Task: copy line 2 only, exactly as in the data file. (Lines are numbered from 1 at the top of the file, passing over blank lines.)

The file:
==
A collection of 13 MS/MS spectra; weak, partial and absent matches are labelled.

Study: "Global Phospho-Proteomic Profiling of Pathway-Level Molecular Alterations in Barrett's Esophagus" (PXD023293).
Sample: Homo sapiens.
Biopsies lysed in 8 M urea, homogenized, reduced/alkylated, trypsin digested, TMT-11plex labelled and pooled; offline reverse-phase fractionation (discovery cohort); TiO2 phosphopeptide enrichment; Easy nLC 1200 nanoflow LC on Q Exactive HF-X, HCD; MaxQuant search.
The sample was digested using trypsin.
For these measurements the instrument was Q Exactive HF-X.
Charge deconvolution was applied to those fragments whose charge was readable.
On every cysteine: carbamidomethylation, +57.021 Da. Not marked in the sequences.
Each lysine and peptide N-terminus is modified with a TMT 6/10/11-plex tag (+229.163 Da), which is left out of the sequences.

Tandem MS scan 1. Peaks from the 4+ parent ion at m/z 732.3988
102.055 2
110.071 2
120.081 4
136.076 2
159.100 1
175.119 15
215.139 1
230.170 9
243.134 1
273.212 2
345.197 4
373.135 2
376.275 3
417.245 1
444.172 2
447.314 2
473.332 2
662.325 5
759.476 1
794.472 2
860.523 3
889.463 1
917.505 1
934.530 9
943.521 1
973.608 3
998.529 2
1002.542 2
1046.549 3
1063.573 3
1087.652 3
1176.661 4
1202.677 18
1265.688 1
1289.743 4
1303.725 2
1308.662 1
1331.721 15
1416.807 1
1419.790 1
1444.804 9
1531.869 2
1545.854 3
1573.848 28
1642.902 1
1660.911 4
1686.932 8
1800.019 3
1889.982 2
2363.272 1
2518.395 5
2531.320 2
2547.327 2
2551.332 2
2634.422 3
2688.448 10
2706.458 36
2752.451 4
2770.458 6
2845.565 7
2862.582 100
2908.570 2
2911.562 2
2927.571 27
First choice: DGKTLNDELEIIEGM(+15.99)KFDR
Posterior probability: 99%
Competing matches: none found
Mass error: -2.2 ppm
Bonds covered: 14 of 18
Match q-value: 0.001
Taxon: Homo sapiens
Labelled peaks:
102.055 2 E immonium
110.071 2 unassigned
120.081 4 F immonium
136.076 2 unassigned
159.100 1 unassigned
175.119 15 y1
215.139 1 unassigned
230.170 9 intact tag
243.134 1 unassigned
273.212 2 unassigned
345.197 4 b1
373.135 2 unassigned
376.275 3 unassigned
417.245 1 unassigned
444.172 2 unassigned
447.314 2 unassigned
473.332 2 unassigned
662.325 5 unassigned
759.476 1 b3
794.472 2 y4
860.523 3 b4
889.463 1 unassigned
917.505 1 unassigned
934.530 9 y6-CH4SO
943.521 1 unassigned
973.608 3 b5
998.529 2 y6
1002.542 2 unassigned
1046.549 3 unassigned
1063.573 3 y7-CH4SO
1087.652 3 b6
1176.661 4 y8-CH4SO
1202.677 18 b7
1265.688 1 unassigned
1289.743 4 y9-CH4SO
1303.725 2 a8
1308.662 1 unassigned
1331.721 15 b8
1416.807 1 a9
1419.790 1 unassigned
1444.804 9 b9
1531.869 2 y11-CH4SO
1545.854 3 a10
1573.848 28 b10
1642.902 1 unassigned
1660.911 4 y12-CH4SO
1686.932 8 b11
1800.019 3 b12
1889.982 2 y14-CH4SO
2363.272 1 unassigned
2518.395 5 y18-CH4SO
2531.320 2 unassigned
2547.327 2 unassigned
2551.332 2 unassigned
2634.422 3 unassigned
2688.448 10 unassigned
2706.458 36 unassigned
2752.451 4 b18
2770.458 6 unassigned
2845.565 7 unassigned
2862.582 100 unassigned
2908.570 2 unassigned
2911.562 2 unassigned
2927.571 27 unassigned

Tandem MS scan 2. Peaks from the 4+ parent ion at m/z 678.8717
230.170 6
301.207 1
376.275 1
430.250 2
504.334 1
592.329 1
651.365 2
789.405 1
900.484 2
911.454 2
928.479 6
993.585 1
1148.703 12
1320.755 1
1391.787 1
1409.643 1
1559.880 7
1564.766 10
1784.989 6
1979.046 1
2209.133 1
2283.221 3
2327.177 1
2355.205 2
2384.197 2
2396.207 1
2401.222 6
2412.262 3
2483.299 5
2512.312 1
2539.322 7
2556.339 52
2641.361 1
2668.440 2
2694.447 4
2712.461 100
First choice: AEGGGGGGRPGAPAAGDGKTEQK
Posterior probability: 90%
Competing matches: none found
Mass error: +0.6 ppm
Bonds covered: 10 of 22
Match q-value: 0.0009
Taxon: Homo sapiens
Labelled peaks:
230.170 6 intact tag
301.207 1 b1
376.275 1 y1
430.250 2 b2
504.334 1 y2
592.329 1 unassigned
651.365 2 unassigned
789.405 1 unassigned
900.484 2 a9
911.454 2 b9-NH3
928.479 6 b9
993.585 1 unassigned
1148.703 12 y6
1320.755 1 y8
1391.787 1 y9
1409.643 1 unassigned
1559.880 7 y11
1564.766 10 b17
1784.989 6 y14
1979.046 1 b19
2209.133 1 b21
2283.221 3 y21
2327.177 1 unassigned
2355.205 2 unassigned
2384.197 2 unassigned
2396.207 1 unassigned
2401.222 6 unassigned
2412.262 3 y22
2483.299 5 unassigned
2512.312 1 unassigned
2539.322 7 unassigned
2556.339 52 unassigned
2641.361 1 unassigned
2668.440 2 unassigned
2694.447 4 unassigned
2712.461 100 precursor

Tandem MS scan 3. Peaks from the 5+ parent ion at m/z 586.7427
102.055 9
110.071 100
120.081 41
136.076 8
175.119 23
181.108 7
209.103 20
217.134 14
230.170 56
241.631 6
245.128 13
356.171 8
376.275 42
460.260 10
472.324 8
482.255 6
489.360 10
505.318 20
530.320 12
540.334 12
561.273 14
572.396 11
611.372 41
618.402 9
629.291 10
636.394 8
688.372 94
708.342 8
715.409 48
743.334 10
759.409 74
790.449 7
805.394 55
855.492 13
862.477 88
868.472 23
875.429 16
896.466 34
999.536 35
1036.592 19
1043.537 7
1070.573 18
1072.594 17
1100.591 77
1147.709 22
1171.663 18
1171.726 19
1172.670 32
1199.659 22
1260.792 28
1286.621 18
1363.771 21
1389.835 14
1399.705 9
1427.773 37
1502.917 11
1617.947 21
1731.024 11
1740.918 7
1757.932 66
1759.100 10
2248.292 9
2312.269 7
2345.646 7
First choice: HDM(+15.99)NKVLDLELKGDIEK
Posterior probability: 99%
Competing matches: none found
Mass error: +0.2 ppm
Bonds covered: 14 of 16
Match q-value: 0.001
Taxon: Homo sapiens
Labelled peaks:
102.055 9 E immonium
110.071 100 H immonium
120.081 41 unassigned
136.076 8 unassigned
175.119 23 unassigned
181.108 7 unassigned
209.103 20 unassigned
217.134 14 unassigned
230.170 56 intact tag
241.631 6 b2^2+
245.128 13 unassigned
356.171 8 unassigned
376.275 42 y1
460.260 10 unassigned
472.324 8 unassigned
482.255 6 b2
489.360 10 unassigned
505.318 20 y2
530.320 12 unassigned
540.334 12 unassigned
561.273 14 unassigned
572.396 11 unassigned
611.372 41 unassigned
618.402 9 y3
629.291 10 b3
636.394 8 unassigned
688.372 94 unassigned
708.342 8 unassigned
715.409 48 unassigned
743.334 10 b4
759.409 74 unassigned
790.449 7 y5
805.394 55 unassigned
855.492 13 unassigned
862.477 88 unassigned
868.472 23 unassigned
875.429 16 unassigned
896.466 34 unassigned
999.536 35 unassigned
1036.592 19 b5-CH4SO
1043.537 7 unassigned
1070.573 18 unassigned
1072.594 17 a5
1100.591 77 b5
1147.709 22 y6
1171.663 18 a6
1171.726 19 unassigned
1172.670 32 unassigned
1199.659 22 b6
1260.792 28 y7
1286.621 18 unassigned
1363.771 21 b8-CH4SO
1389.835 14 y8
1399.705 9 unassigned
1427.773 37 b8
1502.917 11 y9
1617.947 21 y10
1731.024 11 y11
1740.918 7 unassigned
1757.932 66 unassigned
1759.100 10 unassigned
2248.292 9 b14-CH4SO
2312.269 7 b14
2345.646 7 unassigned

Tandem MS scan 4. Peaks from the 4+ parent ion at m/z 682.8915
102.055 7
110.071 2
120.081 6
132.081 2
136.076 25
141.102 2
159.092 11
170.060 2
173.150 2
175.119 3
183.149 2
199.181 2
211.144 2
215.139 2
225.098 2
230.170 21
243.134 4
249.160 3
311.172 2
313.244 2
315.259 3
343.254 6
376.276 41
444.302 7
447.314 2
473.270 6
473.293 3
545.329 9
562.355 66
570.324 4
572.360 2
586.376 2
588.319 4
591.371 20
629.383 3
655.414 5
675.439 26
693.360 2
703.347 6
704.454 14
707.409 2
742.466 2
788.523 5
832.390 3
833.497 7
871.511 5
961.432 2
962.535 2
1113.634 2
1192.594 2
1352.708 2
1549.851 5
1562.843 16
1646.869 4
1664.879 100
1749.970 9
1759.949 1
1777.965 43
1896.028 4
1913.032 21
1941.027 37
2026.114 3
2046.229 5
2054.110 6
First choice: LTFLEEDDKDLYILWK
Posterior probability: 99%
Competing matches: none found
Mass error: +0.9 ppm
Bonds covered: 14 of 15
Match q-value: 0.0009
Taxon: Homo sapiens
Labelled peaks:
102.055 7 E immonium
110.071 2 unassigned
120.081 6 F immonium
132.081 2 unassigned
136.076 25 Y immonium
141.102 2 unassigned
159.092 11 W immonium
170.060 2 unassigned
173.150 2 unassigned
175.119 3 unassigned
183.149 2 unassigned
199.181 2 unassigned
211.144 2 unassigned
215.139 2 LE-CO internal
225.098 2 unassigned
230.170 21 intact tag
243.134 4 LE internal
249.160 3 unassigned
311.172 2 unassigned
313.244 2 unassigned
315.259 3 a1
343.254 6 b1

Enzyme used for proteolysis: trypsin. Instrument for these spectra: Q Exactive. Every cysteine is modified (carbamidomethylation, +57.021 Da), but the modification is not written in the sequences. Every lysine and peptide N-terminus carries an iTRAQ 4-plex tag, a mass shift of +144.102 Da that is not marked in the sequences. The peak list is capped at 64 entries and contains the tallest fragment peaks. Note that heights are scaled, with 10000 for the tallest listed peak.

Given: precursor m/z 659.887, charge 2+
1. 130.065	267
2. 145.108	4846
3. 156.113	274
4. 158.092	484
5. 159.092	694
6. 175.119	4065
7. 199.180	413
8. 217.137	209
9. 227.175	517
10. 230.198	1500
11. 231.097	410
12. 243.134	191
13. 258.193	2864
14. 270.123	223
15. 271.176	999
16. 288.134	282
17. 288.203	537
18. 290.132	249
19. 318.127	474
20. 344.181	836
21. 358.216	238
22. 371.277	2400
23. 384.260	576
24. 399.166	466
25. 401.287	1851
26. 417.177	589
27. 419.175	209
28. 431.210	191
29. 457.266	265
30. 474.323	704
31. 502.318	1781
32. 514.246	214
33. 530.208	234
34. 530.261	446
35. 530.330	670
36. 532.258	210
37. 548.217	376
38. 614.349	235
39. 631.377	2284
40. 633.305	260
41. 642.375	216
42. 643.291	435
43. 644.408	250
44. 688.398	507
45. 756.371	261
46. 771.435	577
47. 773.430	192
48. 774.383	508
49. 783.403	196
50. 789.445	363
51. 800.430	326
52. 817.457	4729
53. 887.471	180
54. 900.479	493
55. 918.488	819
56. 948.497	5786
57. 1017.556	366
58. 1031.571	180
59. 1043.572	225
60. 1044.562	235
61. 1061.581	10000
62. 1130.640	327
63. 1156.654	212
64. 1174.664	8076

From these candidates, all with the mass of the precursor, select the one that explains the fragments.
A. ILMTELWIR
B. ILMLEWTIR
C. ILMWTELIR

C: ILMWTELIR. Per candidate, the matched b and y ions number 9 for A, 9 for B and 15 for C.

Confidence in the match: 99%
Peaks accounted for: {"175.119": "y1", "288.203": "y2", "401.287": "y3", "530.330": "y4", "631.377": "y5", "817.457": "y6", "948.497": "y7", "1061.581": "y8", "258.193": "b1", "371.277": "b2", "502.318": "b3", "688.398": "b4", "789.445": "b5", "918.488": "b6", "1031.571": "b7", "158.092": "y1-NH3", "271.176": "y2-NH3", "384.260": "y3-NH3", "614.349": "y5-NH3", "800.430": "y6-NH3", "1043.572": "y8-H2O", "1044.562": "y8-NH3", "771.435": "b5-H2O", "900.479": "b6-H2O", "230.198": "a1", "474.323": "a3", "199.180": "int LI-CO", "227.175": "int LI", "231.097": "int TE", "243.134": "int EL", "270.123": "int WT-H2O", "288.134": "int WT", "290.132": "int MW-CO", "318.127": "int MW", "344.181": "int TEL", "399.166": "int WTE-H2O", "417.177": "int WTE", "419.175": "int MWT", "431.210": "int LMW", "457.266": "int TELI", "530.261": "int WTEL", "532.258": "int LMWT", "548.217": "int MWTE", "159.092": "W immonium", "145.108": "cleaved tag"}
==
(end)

Study: "Global Phospho-Proteomic Profiling of Pathway-Level Molecular Alterations in Barrett's Esophagus" (PXD023293).